The House Next Door: a diary
by Jeff Oaks
Yesterday, the contractors were here until 6:30 pm, and there were commotions of trucks delivering gravel and trucks hauling dirt away. It looks to me as if they were mostly working on the utility lines in the back. They were moving fences around, the little bulldozer rumbled around, and the backhoe busily shoveled dirt into a big truck that eventually drove off at the very end like a happy ending. I heard the men laughing, and the phrase “about two and a half hours” a couple times. My thought was that they’d worked two and half hours over what they were supposed to.
So far the house hasn’t fallen over. Even the house behind the house they’re building hasn’t fallen over yet, and those folks, who are new buyers, had the backhoe basically on their back porches; they will have almost no back yard in the new configuration of things. But the fact that their house didn’t fall, after all that house has been through, is a sign that the houses are probably stable enough.
This morning I woke up at 6 am to the sound of a truck in the intersection and I thought: oh, god, they’re here at 6 am. But then that truck went on through the stop sign and elsewhere. Then at 7:30, I heard a loud truck noise and thought, well, at least, there’s light now. But it was just the garbage men, the refuse collectors, the sanitationists, picking up our bags of refuse.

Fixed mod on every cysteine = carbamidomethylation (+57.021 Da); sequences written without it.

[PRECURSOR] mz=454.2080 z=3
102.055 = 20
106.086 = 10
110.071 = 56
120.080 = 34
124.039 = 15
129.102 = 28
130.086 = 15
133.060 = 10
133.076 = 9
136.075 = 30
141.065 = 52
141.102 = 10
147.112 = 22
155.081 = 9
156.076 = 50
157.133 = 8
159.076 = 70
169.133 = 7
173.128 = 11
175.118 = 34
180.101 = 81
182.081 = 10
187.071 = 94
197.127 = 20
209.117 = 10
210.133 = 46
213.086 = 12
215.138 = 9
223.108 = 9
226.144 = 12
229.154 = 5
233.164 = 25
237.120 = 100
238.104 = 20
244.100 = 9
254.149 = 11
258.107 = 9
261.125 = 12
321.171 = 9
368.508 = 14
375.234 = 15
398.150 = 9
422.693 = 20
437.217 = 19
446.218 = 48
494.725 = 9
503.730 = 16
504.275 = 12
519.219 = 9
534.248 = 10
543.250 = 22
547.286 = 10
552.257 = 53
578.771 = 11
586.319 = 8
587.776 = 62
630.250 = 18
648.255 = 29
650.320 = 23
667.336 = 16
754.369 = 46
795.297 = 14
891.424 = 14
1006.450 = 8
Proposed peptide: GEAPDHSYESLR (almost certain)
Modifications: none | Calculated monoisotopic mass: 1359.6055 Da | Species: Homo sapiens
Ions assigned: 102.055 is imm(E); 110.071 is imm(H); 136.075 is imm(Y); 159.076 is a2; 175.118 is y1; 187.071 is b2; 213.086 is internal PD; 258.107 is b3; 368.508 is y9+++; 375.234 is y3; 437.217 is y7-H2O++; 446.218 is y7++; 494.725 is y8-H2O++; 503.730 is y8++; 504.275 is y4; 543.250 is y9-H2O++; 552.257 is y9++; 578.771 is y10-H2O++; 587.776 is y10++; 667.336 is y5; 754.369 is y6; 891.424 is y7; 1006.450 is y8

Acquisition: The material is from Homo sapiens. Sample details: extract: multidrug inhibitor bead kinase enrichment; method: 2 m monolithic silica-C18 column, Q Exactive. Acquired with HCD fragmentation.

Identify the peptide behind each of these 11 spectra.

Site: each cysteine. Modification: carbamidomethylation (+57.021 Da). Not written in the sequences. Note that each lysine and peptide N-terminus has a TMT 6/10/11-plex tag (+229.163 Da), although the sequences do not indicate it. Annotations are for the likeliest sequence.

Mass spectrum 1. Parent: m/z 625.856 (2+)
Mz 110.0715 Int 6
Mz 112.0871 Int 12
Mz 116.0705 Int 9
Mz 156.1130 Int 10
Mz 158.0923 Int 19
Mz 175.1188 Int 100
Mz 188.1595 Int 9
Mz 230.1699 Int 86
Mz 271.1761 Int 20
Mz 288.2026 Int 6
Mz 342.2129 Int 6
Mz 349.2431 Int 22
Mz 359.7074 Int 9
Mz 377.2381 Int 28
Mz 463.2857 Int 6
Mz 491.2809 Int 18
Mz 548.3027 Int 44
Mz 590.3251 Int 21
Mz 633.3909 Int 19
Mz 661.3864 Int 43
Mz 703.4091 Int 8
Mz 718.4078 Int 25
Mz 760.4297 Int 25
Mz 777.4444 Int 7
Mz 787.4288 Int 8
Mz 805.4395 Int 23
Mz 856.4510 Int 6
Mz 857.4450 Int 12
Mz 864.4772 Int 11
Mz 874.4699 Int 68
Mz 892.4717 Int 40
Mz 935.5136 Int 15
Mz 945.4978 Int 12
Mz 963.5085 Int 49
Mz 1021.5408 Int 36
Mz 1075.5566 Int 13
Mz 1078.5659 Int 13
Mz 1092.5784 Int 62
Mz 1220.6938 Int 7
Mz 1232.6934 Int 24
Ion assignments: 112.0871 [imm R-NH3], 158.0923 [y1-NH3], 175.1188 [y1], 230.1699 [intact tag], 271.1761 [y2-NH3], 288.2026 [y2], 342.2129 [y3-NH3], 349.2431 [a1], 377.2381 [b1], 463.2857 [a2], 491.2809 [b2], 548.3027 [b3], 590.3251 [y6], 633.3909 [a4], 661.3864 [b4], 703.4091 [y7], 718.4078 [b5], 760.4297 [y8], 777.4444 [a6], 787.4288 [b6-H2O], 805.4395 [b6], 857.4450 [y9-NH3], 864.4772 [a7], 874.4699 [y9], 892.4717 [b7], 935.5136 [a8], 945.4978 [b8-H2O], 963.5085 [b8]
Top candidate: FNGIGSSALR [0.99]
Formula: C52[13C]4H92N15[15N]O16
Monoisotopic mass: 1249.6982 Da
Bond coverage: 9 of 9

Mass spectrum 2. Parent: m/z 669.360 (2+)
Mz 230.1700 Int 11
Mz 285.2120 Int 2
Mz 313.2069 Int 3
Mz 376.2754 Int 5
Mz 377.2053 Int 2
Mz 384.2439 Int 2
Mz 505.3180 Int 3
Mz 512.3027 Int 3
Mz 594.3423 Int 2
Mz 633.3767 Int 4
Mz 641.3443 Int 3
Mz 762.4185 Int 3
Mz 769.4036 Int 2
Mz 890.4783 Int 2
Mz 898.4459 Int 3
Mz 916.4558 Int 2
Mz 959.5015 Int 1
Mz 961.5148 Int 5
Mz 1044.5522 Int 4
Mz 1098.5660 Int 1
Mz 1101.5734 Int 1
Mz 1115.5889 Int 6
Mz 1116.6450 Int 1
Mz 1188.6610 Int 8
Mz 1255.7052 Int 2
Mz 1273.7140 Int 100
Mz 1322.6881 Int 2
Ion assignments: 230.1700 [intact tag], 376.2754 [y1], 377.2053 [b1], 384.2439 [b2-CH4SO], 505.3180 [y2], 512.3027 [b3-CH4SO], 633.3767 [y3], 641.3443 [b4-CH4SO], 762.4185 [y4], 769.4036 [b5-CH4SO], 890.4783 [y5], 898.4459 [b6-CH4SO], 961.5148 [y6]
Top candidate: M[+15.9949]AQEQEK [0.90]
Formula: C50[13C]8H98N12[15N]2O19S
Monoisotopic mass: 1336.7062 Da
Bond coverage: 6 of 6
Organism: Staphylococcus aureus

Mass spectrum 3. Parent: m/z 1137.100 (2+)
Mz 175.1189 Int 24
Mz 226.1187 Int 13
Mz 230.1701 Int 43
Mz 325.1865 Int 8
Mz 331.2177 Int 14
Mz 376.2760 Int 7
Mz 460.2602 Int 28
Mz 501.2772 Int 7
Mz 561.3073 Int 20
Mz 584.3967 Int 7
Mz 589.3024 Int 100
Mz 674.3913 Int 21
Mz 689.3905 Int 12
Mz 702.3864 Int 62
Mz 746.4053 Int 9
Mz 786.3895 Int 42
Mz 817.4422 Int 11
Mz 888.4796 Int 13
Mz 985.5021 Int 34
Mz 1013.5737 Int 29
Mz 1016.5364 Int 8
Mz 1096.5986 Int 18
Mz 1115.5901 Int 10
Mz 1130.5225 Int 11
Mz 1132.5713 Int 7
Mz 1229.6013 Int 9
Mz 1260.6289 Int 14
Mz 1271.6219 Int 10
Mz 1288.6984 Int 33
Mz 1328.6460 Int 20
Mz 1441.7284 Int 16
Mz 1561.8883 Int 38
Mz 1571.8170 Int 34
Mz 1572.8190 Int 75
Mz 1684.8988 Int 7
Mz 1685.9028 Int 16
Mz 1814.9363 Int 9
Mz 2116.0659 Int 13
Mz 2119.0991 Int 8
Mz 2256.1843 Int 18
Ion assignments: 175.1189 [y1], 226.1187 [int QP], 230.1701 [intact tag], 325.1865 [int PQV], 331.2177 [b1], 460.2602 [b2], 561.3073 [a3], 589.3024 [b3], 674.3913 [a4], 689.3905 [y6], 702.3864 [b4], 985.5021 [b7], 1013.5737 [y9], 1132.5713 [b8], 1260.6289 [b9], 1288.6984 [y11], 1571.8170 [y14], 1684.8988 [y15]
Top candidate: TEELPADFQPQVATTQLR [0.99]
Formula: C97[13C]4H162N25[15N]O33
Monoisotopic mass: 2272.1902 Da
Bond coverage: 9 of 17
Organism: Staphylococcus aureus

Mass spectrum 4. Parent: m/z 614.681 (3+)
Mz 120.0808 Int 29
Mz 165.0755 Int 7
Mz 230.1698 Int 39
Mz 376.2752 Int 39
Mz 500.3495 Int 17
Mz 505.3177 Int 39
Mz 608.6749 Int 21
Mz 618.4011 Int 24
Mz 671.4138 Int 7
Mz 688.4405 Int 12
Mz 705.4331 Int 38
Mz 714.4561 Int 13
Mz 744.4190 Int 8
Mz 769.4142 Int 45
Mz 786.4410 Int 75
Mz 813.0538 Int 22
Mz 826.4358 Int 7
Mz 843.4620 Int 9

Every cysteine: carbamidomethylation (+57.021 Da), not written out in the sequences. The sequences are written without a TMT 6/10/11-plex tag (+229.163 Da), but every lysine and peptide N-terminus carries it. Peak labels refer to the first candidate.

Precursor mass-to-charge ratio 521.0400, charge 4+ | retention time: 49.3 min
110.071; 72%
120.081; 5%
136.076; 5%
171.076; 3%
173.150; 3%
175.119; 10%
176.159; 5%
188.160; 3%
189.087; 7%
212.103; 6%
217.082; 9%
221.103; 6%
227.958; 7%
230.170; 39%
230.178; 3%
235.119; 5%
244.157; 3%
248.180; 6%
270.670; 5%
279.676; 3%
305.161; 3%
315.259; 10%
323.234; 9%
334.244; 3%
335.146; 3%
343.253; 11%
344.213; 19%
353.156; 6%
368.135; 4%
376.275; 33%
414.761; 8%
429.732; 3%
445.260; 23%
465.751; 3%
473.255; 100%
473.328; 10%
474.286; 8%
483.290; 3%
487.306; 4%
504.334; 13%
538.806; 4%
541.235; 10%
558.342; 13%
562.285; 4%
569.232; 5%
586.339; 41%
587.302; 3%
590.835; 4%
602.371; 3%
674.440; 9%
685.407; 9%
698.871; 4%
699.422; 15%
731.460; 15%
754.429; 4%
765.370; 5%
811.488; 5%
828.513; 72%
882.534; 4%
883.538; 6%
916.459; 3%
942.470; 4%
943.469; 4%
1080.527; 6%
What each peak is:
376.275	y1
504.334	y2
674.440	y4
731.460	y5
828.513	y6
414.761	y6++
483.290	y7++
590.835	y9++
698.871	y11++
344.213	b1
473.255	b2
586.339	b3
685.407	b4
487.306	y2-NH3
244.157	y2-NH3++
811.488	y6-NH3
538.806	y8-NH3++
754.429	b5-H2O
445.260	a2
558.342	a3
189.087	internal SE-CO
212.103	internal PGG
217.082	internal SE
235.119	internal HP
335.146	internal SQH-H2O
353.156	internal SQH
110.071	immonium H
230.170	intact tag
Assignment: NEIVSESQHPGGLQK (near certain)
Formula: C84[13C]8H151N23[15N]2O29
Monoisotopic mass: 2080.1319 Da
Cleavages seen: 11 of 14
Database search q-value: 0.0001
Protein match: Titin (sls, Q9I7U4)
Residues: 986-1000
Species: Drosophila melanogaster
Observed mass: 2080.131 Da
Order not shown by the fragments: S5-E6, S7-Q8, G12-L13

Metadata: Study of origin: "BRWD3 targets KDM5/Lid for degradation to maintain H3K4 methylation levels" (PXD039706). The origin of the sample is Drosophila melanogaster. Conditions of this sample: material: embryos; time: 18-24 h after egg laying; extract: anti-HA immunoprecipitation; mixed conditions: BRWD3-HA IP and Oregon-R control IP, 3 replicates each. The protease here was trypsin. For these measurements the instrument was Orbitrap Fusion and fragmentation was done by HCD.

The sound of trucks, which I grew up hearing, because of my father’s sand gravel company, is a mixed blessing these days.
But the contractors have seemed to be pretty thoughtful so far about not bringing heavy machinery into the quiet of our mornings.
Now, if the country could only get the Republican ideologues in Congress and the White House to learn such subtlety, such restraint, such respect for the lives they are supposed to be serving. Goodbye, they said yesterday, to Meals on Wheels in their budget. To the Corporation for Public Broadcasting. Because, says the budget director, we can’t in good conscience ask coal miners to pay for National Public Radio. Although they already are asking coal miners to pay for the President’s near-weekly trips to ply golf in Florida, and they’ve already assumed that coal miners are glad to pay instead for police protection of Trump Tower while Melania stays there with Barron because they didn’t want to take him out of his private school. If he’d stay home at the WH or she’d move in with him, the money used to protect her or entertain him could fund an enormous number of things for coal miners. Things that might actually protect or entertain thousands, even millions, instead of three.
Who do we turn to, while the few are carving out a space only for the rich out of the taxes of the many? We send out postcards to illiterates of the heart, hoping to scare them. We sign petitions praying each time that the websites aren’t just phishing schemes to get out emails and information. It doesn’t seem as if anyone is really listening.
I mean, I can’t even find on our local government website the legal start and stop times for residential contracting work.